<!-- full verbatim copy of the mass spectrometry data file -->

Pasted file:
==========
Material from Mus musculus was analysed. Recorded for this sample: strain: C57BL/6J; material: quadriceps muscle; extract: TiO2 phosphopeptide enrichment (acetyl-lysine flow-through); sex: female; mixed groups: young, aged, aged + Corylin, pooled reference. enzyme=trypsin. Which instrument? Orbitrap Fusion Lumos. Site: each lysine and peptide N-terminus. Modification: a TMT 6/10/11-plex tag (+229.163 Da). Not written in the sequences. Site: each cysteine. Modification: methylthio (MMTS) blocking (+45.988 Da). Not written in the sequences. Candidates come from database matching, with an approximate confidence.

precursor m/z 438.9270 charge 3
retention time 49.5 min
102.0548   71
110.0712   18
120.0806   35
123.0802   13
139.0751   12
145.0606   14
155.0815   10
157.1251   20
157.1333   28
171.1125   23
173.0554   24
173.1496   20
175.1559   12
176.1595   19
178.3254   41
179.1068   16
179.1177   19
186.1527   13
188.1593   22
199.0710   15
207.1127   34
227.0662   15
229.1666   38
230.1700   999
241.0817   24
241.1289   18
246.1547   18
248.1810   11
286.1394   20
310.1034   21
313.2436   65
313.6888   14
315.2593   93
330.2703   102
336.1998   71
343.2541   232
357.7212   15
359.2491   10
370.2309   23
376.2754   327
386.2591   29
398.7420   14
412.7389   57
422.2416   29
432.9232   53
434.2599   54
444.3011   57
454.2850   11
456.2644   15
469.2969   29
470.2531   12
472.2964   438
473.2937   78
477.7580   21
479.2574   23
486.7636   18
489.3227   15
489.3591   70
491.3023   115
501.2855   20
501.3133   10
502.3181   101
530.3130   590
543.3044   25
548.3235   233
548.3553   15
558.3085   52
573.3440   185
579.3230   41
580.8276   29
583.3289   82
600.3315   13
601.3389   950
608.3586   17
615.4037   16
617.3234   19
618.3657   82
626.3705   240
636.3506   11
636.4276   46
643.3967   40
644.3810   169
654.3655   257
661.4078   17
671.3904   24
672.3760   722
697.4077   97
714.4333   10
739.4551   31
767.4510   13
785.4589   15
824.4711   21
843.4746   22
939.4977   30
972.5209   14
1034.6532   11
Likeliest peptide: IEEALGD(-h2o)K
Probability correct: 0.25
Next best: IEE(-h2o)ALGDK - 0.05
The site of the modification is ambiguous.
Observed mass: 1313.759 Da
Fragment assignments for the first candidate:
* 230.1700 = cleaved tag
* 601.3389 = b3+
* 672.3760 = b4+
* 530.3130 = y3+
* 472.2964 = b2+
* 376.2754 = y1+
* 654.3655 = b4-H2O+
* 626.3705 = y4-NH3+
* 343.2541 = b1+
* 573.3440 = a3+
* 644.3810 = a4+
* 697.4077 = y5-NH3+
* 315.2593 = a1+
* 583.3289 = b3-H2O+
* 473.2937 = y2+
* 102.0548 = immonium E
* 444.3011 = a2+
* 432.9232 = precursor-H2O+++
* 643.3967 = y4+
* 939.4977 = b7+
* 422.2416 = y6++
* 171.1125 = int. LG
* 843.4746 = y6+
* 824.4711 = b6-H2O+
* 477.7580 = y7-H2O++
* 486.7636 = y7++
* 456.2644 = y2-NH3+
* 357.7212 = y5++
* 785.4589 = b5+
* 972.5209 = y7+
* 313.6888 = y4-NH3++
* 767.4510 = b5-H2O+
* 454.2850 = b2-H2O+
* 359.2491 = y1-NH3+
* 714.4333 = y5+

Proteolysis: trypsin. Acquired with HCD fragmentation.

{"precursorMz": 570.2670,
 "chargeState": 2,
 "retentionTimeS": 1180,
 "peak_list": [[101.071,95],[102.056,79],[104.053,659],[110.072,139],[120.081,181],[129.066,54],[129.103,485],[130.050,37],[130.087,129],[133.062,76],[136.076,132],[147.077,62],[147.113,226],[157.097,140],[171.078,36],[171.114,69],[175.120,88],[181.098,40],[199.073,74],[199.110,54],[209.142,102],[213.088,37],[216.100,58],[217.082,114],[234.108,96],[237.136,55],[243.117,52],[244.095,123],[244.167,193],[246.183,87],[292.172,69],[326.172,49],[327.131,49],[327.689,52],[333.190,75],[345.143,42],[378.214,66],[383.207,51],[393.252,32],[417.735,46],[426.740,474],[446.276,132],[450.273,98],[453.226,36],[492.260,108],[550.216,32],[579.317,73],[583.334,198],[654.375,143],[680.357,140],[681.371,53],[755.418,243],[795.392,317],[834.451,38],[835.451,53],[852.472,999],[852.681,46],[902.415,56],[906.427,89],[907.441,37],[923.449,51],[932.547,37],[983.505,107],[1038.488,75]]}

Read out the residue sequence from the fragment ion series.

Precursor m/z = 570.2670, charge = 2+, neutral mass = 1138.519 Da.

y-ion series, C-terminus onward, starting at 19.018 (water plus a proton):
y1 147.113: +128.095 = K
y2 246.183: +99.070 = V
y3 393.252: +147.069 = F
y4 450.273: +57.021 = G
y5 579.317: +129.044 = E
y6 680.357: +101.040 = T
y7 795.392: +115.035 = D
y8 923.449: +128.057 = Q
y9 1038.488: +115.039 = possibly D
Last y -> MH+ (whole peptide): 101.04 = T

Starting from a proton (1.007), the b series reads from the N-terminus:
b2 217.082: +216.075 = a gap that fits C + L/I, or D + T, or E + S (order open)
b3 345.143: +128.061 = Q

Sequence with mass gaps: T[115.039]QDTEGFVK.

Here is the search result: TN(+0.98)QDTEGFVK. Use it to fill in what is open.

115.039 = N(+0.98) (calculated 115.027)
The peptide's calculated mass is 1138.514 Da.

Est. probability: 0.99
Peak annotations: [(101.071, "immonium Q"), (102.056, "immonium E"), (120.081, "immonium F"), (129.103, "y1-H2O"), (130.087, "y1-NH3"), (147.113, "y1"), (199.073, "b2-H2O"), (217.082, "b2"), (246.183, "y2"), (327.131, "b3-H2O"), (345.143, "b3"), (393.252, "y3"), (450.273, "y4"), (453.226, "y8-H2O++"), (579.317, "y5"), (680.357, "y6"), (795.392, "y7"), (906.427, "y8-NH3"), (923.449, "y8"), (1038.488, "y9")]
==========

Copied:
Material from Mus musculus was analysed. Recorded for this sample: strain: C57BL/6J; material: quadriceps muscle; extract: TiO2 phosphopeptide enrichment (acetyl-lysine flow-through); sex: female; mixed groups: young, aged, aged + Corylin, pooled reference. enzyme=trypsin. Which instrument? Orbitrap Fusion Lumos. Site: each lysine and peptide N-terminus. Modification: a TMT 6/10/11-plex tag (+229.163 Da). Not written in the sequences. Site: each cysteine. Modification: methylthio (MMTS) blocking (+45.988 Da). Not written in the sequences. Candidates come from database matching, with an approximate confidence.

precursor m/z 438.9270 charge 3
retention time 49.5 min
102.0548   71
110.0712   18
120.0806   35
123.0802   13
139.0751   12
145.0606   14
155.0815   10
157.1251   20
157.1333   28
171.1125   23
173.0554   24
173.1496   20
175.1559   12
176.1595   19
178.3254   41
179.1068   16
179.1177   19
186.1527   13
188.1593   22
199.0710   15
207.1127   34
227.0662   15
229.1666   38
230.1700   999
241.0817   24
241.1289   18
246.1547   18
248.1810   11
286.1394   20
310.1034   21
313.2436   65
313.6888   14
315.2593   93
330.2703   102
336.1998   71
343.2541   232
357.7212   15
359.2491   10
370.2309   23
376.2754   327
386.2591   29
398.7420   14
412.7389   57
422.2416   29
432.9232   53
434.2599   54
444.3011   57
454.2850   11
456.2644   15
469.2969   29
470.2531   12
472.2964   438
473.2937   78
477.7580   21
479.2574   23
486.7636   18
489.3227   15
489.3591   70
491.3023   115
501.2855   20
501.3133   10
502.3181   101
530.3130   590
543.3044   25
548.3235   233
548.3553   15
558.3085   52
573.3440   185
579.3230   41
580.8276   29
583.3289   82
600.3315   13
601.3389   950
608.3586   17
615.4037   16
617.3234   19
618.3657   82
626.3705   240
636.3506   11
636.4276   46
643.3967   40
644.3810   169
654.3655   257
661.4078   17
671.3904   24
672.3760   722
697.4077   97
714.4333   10
739.4551   31
767.4510   13
785.4589   15
824.4711   21
843.4746   22
939.4977   30
972.5209   14
1034.6532   11
Likeliest peptide: IEEALGD(-h2o)K
Probability correct: 0.25
Next best: IEE(-h2o)ALGDK - 0.05
The site of the modification is ambiguous.
Observed mass: 1313.759 Da
Fragment assignments for the first candidate:
* 230.1700 = cleaved tag
* 601.3389 = b3+
* 672.3760 = b4+
* 530.3130 = y3+
* 472.2964 = b2+
* 376.2754 = y1+
* 654.3655 = b4-H2O+
* 626.3705 = y4-NH3+
* 343.2541 = b1+
* 573.3440 = a3+
* 644.3810 = a4+
* 697.4077 = y5-NH3+
* 315.2593 = a1+
* 583.3289 = b3-H2O+
* 473.2937 = y2+
* 102.0548 = immonium E
* 444.3011 = a2+
* 432.9232 = precursor-H2O+++
* 643.3967 = y4+
* 939.4977 = b7+
* 422.2416 = y6++
* 171.1125 = int. LG
* 843.4746 = y6+
* 824.4711 = b6-H2O+
* 477.7580 = y7-H2O++
* 486.7636 = y7++
* 456.2644 = y2-NH3+
* 357.7212 = y5++
* 785.4589 = b5+
* 972.5209 = y7+
* 313.6888 = y4-NH3++
* 767.4510 = b5-H2O+
* 454.2850 = b2-H2O+
* 359.2491 = y1-NH3+
* 714.4333 = y5+

Proteolysis: trypsin. Acquired with HCD fragmentation.

{"precursorMz": 570.2670,
 "chargeState": 2,
 "retentionTimeS": 1180,
 "peak_list": [[101.071,95],[102.056,79],[104.053,659],[110.072,139],[120.081,181],[129.066,54],[129.103,485],[130.050,37],[130.087,129],[133.062,76],[136.076,132],[147.077,62],[147.113,226],[157.097,140],[171.078,36],[171.114,69],[175.120,88],[181.098,40],[199.073,74],[199.110,54],[209.142,102],[213.088,37],[216.100,58],[217.082,114],[234.108,96],[237.136,55],[243.117,52],[244.095,123],[244.167,193],[246.183,87],[292.172,69],[326.172,49],[327.131,49],[327.689,52],[333.190,75],[345.143,42],[378.214,66],[383.207,51],[393.252,32],[417.735,46],[426.740,474],[446.276,132],[450.273,98],[453.226,36],[492.260,108],[550.216,32],[579.317,73],[583.334,198],[654.375,143],[680.357,140],[681.371,53],[755.418,243],[795.392,317],[834.451,38],[835.451,53],[852.472,999],[852.681,46],[902.415,56],[906.427,89],[907.441,37],[923.449,51],[932.547,37],[983.505,107],[1038.488,75]]}

Read out the residue sequence from the fragment ion series.

Precursor m/z = 570.2670, charge = 2+, neutral mass = 1138.519 Da.

y-ion series, C-terminus onward, starting at 19.018 (water plus a proton):
y1 147.113: +128.095 = K
y2 246.183: +99.070 = V
y3 393.252: +147.069 = F
y4 450.273: +57.021 = G
y5 579.317: +129.044 = E
y6 680.357: +101.040 = T
y7 795.392: +115.035 = D
y8 923.449: +128.057 = Q
y9 1038.488: +115.039 = possibly D
Last y -> MH+ (whole peptide): 101.04 = T

Starting from a proton (1.007), the b series reads from the N-terminus:
b2 217.082: +216.075 = a gap that fits C + L/I, or D + T, or E + S (order open)
b3 345.143: +128.061 = Q

Sequence with mass gaps: T[115.039]QDTEGFVK.

Here is the search result: TN(+0.98)QDTEGFVK. Use it to fill in what is open.

115.039 = N(+0.98) (calculated 115.027)
The peptide's calculated mass is 1138.514 Da.

Est. probability: 0.99
Peak annotations: [(101.071, "immonium Q"), (102.056, "immonium E"), (120.081, "immonium F"), (129.103, "y1-H2O"), (130.087, "y1-NH3"), (147.113, "y1"), (199.073, "b2-H2O"), (217.082, "b2"), (246.183, "y2"), (327.131, "b3-H2O"), (345.143, "b3"), (393.252, "y3"), (450.273, "y4"), (453.226, "y8-H2O++"), (579.317, "y5"), (680.357, "y6"), (795.392, "y7"), (906.427, "y8-NH3"), (923.449, "y8"), (1038.488, "y9")]